Posts Tagged ‘Zen Garden’

Reverse Discovery

44303_429030174317_267386114317_4742142_5663448_nA friend of mine and sometime contributor to this site Helen Kearns recently introduced me to the site, www.whosampled.com, a pretty amazing operation whereby you can look up an artist or title of a song, and the search engine supplies you with a catalog of other recordings that artist/song sampled and vice versa. The site is clearly still growing, and definitely doesn’t have every musician or track you can think of. But it is symbolic of an interesting trend I’m seeing more and more in contemporary music: reverse discovery.

It’s different than nostalgia in that often one reverse-discovers music they’ve never heard before, and instead of the present reminding them of the past, it’s the past reminding them of the present. What I believe this is leading to in the music industry (and entertainment industry) at large is the reissue of old recordings, not ones that were once popular Billboard hits, but ones that may have may have silently slipped through the cliched cracks of mainstream culture.

In fact, this is already happening on a small scale. One of my newest favorite albums, for instance, Air Over Water by Wall Matthews and Rusty Clark was released this year, but all the tracks featured were originally recorded from 1974 to 1986, the year Clark passed away. Chances are you probably haven’t heard of this album or these musicians, unless you reverse-discovered them through the popular British DJ, Four Tet, who illegally sampled their song “Neptune Rising” in his “She Moves She” (a fact not found on whosampled.com).

Matthew’s and Clark’s music is hardly irrelevant or untimely, however. They just happened to be performing and recording a few decades before vocal-less acoustic and “Imagistic”—to use a word from the subtitle of the album, “Imagistic Music for Guitar and Violin”—were readily available outside of coffee shops and experimental dance troupes.

To be fair, the name of the album does sound like an Enya-esque meditation soundtrack (though Enya is vastly underrated in my opinion, and has most likely enjoyed some reverse-discovery herself). But the actual music has no electronics, no singing, and with the exception of a few tracks, sticks to just two instruments. It could be dubbed minimalist if it were not for the full and entrenching landscapes these two instruments create.

The first song of the album, “The Two Snails Who Went to the Funeral of a Dead Leaf” is a brash, Indian-inflected violin solo from Rusty Clark, a call to the wild that dances between Philip Glass-like repetitions and something more raw and untamed. The level of musicianship is clearly marked high from the very beginning, and maintains the kind of virtuosic intensity you simply don’t hear that much these days outside of a symphony.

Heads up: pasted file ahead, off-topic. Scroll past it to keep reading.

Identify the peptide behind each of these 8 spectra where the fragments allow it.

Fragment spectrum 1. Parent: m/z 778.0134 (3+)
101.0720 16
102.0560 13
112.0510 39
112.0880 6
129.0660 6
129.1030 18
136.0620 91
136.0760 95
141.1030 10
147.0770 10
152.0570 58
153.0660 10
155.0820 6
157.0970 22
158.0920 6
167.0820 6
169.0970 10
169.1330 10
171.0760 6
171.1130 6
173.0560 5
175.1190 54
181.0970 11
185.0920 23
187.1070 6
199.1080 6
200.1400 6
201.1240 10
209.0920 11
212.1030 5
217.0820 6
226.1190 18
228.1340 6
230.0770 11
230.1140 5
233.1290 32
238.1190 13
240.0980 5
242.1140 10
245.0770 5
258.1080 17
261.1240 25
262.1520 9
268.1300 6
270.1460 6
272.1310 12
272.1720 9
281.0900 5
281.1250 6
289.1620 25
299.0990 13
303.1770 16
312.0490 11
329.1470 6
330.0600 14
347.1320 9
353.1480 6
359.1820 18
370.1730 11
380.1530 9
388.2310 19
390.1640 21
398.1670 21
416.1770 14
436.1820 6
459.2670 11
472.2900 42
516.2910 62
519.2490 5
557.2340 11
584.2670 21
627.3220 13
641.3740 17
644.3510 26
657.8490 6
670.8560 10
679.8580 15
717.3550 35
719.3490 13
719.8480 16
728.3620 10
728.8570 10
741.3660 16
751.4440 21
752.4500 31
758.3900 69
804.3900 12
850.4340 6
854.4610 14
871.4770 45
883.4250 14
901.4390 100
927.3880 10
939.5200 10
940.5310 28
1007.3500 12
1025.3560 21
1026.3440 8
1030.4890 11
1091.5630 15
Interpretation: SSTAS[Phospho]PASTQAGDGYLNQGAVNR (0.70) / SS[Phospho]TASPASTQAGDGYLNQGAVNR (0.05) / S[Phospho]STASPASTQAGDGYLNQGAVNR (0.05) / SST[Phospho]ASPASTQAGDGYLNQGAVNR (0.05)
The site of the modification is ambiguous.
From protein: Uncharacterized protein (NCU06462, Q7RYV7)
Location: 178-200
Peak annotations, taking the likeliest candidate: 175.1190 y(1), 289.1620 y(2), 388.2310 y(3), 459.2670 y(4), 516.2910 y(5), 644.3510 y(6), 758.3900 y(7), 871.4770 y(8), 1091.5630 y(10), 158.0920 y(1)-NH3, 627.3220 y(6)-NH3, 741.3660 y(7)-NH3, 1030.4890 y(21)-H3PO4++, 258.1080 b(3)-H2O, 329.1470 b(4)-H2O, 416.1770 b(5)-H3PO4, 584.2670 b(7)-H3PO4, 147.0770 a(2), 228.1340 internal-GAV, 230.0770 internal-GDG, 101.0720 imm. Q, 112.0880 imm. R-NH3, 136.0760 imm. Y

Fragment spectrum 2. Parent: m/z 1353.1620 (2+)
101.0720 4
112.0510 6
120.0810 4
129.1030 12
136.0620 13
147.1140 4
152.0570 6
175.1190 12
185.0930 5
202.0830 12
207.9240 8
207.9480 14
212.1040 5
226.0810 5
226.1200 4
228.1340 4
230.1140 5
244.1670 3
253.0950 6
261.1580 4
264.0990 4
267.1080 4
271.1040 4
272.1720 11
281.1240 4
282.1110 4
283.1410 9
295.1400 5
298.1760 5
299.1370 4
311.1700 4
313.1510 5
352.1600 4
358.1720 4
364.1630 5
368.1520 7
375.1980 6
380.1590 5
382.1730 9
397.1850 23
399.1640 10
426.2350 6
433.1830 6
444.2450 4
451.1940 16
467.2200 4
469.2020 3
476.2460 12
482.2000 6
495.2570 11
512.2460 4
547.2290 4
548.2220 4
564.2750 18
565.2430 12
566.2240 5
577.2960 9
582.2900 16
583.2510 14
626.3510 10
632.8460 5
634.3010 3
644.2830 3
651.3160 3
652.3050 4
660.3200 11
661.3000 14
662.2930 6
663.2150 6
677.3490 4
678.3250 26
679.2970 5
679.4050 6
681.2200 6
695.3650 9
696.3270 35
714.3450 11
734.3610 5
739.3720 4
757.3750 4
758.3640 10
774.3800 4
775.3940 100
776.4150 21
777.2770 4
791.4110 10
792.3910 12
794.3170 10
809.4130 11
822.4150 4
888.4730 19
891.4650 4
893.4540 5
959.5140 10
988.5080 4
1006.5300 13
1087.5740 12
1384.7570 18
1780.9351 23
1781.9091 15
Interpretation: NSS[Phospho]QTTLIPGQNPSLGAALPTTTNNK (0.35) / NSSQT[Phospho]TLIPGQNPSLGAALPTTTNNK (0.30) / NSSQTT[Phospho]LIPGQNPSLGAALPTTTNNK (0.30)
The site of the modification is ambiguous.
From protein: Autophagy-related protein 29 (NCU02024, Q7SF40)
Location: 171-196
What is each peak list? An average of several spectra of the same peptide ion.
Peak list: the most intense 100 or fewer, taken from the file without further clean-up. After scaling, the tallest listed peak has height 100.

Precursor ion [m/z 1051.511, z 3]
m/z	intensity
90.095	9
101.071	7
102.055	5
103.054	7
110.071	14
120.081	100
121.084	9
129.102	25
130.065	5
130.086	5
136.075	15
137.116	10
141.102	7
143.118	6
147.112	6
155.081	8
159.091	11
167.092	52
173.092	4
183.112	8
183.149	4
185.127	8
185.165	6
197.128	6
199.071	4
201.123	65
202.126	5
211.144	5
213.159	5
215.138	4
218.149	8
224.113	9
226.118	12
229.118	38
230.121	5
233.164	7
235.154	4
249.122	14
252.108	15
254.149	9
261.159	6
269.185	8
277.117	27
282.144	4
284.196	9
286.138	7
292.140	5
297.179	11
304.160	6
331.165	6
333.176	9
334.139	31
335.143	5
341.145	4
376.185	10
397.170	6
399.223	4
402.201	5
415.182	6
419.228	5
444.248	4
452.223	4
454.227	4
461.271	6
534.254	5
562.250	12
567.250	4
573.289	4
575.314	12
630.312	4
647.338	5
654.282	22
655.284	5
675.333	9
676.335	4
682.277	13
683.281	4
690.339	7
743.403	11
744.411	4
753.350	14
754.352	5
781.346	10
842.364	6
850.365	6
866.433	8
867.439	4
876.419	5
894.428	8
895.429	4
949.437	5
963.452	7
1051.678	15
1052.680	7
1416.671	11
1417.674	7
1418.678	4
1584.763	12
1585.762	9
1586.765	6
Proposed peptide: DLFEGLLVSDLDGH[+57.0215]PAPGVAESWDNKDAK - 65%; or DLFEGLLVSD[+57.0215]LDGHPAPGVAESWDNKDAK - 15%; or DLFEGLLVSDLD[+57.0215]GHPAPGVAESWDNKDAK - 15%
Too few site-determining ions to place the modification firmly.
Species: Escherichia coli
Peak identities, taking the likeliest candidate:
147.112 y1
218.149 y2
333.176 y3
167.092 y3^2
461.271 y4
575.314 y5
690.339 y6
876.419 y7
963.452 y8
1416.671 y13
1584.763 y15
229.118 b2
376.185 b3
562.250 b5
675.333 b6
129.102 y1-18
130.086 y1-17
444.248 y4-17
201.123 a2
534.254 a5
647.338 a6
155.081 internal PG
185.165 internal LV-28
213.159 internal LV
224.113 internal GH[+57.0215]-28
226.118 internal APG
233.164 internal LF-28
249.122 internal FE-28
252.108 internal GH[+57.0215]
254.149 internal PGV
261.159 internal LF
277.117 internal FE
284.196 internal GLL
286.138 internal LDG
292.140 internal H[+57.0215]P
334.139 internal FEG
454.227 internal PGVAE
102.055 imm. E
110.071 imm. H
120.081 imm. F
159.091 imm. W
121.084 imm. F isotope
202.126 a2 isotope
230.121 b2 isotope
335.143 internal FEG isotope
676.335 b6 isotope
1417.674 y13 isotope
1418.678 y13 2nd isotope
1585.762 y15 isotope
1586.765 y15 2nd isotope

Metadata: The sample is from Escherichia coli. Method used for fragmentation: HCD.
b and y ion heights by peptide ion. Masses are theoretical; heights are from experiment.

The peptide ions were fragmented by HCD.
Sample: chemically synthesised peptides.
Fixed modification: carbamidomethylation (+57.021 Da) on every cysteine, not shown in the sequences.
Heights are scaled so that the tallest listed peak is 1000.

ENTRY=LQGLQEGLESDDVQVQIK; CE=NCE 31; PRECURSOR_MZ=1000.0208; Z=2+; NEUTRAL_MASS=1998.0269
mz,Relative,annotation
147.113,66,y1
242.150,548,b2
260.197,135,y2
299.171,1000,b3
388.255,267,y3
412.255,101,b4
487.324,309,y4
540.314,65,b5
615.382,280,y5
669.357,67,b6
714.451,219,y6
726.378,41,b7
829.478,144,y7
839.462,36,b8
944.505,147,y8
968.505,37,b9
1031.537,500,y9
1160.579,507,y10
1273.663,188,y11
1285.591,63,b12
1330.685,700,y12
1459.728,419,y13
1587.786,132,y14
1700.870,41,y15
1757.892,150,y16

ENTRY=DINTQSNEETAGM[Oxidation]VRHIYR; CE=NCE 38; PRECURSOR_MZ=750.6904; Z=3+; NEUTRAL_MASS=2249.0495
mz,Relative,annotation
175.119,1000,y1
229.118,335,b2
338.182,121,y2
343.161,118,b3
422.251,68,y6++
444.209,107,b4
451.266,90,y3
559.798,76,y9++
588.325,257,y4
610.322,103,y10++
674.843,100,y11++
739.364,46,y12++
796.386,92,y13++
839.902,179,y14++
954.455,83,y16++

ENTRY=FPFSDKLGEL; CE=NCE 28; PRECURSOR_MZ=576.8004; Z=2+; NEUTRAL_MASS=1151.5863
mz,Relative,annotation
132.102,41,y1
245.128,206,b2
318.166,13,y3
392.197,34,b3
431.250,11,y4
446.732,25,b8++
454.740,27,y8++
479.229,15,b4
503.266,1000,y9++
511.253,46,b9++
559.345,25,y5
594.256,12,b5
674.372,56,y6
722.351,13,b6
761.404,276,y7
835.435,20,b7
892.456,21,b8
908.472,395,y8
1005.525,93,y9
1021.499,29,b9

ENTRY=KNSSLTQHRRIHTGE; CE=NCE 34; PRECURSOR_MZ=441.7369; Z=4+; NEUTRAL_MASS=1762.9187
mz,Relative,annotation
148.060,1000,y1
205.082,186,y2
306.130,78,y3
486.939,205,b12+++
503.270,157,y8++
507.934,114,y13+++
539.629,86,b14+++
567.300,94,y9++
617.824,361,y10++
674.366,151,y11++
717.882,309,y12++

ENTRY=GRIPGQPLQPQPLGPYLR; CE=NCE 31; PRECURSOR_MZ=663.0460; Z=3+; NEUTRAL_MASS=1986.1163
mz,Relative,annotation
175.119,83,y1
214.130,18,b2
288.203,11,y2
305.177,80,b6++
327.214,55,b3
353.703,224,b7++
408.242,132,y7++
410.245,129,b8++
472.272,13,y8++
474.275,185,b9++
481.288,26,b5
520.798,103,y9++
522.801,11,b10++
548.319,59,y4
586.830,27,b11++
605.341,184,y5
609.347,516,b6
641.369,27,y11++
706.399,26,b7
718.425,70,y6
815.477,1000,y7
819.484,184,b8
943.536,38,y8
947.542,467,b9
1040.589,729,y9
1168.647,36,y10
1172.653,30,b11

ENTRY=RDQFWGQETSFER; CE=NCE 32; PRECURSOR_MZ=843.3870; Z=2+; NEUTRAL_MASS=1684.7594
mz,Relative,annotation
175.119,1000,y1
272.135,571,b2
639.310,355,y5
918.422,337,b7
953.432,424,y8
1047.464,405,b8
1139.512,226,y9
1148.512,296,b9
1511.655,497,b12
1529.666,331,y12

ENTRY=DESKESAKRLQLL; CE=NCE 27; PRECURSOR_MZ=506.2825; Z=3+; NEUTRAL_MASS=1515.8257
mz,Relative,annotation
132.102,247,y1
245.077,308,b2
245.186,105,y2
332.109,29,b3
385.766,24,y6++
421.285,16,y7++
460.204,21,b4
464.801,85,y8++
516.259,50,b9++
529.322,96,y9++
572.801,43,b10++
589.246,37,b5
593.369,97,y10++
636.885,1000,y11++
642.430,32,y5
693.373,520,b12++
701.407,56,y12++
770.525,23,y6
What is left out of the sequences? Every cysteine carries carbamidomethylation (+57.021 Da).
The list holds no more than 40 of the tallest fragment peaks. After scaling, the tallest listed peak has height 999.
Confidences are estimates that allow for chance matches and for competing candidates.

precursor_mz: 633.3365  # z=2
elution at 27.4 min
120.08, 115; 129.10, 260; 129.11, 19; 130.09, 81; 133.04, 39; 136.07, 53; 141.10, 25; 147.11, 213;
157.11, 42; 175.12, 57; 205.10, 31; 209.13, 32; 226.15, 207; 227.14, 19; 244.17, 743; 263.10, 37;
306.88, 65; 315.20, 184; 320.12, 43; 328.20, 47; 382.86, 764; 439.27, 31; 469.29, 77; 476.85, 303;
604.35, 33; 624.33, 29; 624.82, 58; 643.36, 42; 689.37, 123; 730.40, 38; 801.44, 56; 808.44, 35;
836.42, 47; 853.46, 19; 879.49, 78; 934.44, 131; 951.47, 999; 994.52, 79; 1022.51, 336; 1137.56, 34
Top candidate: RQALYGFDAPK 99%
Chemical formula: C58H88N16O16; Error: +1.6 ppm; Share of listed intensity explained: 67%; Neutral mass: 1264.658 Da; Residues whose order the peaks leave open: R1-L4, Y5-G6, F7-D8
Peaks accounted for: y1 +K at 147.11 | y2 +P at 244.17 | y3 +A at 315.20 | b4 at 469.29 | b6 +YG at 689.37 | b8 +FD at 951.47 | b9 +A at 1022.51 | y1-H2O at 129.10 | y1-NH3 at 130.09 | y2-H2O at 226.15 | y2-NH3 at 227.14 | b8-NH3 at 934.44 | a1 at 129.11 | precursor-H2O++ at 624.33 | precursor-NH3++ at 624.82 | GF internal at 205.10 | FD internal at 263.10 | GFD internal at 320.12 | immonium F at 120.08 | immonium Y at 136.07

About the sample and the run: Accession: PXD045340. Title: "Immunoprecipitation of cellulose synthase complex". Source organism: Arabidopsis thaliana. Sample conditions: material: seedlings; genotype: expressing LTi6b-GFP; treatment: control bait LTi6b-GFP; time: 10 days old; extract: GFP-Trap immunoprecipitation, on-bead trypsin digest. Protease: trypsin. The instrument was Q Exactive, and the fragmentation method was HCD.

The second track, “Gypsies,” inaugurates the guitar-and-violin duets, which make up most of the album. And they are truly duets. The two instruments trade off positions of melody and landscape many times within a single song, and almost imperceptibly.  Matthews finger-picks his guitar in fast, clear, ringing tones, reminiscent of Nick Drake, but with more complexity and variety. Meanwhile, Clark leads his violin through a veritable wonderland of genres, from medieval-court-like fare to free jazz to pop to what, in “Alabama Sketches” and “The Clowns,” I can only describe as pastoral dread.

It’s tempting to call the songs on Air Over Water cinematic, because they are so visual, but then again, the music is what dominates here, and I’m not sure if would work taken into the soundtrack of a movie. What Wall and Rusty did, instead, and what feels more natural, was use it for dancers—a far more interpretive arena of expression that, like the instrumentation itself, works with (rather than on top of or below) the sounds.

“The Clowns” is a quick favorite for any new listener to Matthews and Clark. It’s ostensibly simple, with a clear, defined structure, and brings to mind a comforting type of rustic domesticity. But there’s also a creeping suspicion in it, and the repetition becomes and integral part of what ultimately makes the piece so haunting.

“The Blue Heart” introduces the first bits of piano into the mix, a welcome addition, especially with its combination of music-box simplicity and dissonant jazz. It a beautiful imbalance dancing with with innocent, would-be major key melody. It borders on the noir—a dangerous and flirtatious seduction between two ballroom waltzers.

Whereas the album began with a triumphant violin solo from Clark, the album ends with an unassuming “Little Piece” by Matthews, just him on guitar, gently leading the listener out of his world, at least for now. I began to realize, then, how the idea of reverse-discovery might be inherent in some music, how even when Wall and Rusty were recording these works back in the 70’s and 80’s, they weren’t just doing it for that specific time. They were inviting an entire future, real or imagined, to experience and discover their unique vibrations.

- By Joshua Morrison

If you wish to reverse-discover more, you should definitely check out Matthews’s Riding Horses, Heart of Winter, Zen Gardens, Color of Dusk, and Gathering the World, as well as the work of the Entourage Music and Theatre Ensemble.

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